Buckingham Palace in the City of Westminster is undoubtedly one of the most visited tourist attractions in London. It is the weekday home and administrative headquarters of the British Royal family – Queen Elizabeth II and Prince Phillip – as well as the London residence of the Duke of York and the Earl and Countess of Wessex. More than 50,000 people are invited to the Palace every year to take part in banquets, dinners, receptions and Royal Garden Parties.
The original building standing at the architectural core of present-day Buckingham Palace was a large house by the name of Buckingham House that was built in 1703 by architect William Winde for the Duke of Buckingham and Normanby. In 1761, King George III bought the house as a private retreat for his wife Queen Charlotte who gave birth to 14 of her children there, and thus it became known as “The Queen’s House”. In 1826, during the reign of King George IV, the house was enlarged by architects John Nash and Edward Blore who constructed three wings around a central courtyard, and made into a palace.
However, both the King and his younger brother King William IV died before its completion. It was Queen Victoria who was the first British monarch to reside in the palace upon her accession to the throne in 1837. Later, the palace was expanded with a new east wing which added many rooms to the building, including a long ballroom. The famous monumental façade of the east wing that now faces the Mall and St. James’ Park was built in 1913 by Aston Webb.
Buckingham Palace has 775 rooms (it even has a swimming pool, a cinema, its own post office and police station) and its garden is the largest private one in London. In August and September each year, when the Royal family is absent, as well as on selected days in winter and spring, tourists can visit some of the richly decorated and exquisitely furnished with French and English furniture State Rooms, for example the Throne Room, Picture Gallery, Music Room, Drawing Rooms and Silk Tapestry Rooms. In the Ballroom on display is a traditional horseshoe-shaped table, as well as the silver gilt used to celebrate the birthday of George III.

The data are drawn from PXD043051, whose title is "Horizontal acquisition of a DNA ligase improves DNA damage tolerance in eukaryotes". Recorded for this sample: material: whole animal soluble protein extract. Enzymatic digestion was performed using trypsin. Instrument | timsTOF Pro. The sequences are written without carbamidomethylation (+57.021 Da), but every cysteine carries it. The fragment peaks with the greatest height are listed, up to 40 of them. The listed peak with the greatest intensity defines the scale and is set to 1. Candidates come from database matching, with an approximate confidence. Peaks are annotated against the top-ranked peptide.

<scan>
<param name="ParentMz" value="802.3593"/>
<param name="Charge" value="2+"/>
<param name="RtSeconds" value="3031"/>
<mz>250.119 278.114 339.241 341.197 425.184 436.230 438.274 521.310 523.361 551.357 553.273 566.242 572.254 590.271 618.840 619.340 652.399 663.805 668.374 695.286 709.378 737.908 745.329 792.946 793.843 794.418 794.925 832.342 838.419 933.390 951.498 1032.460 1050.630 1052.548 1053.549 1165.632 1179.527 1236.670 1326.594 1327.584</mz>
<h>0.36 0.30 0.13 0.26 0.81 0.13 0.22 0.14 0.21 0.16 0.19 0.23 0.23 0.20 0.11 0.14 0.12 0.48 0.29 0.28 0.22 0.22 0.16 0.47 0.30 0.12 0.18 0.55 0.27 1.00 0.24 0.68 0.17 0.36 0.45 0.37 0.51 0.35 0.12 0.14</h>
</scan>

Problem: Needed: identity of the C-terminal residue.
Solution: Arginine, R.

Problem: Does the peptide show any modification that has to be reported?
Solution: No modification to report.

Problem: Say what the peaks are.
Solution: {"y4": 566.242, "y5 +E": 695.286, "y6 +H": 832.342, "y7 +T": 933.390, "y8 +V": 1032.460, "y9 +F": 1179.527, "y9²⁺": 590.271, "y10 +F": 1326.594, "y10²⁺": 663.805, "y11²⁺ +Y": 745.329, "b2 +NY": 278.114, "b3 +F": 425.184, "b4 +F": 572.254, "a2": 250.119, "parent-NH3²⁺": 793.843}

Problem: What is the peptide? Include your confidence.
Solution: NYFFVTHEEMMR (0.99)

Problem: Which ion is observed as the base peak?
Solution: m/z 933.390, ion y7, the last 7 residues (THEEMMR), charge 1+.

Another place of interest open to the public is the palace’s stables, the Royal Mews, where one can take a look at some royal horse-drawn carriages.
When the Queen is present at the palace, her royal flag, called the Royal Standard, is raised. It is split into four quadrants, and the two representing England encompass three gold lions on a red field. The one representing Scotland contains a red lion on a gold field; and the one representing Ireland involves the gold Coat of arms of the country on a blue field. According to flag protocol, the Royal Standard is supreme and must only be raised when the Queen is present at the building.
Right after you see Buckingham Palace you can go to:
- Big Ben
- Hyde Park
- London Eye
- Tower of London
- Tower Bridge
- Westminster Abbey
- St Paul’s Cathedral
- British Museum
- National Gallery
Famous Change Of Guard Ceremony
The Buckingham Palace is guarded by five regiments of Foot Guards, dressed in red jackets and tall, furry hats called bearskins. In the Changing of the Guard ceremony, accompanied by music played by a military band, the New Guard parades towards Buckingham Palace and replaces the existing Old Guard. It lasts about 45 minutes and takes place at 11.30 every day in summer and every other day in winter.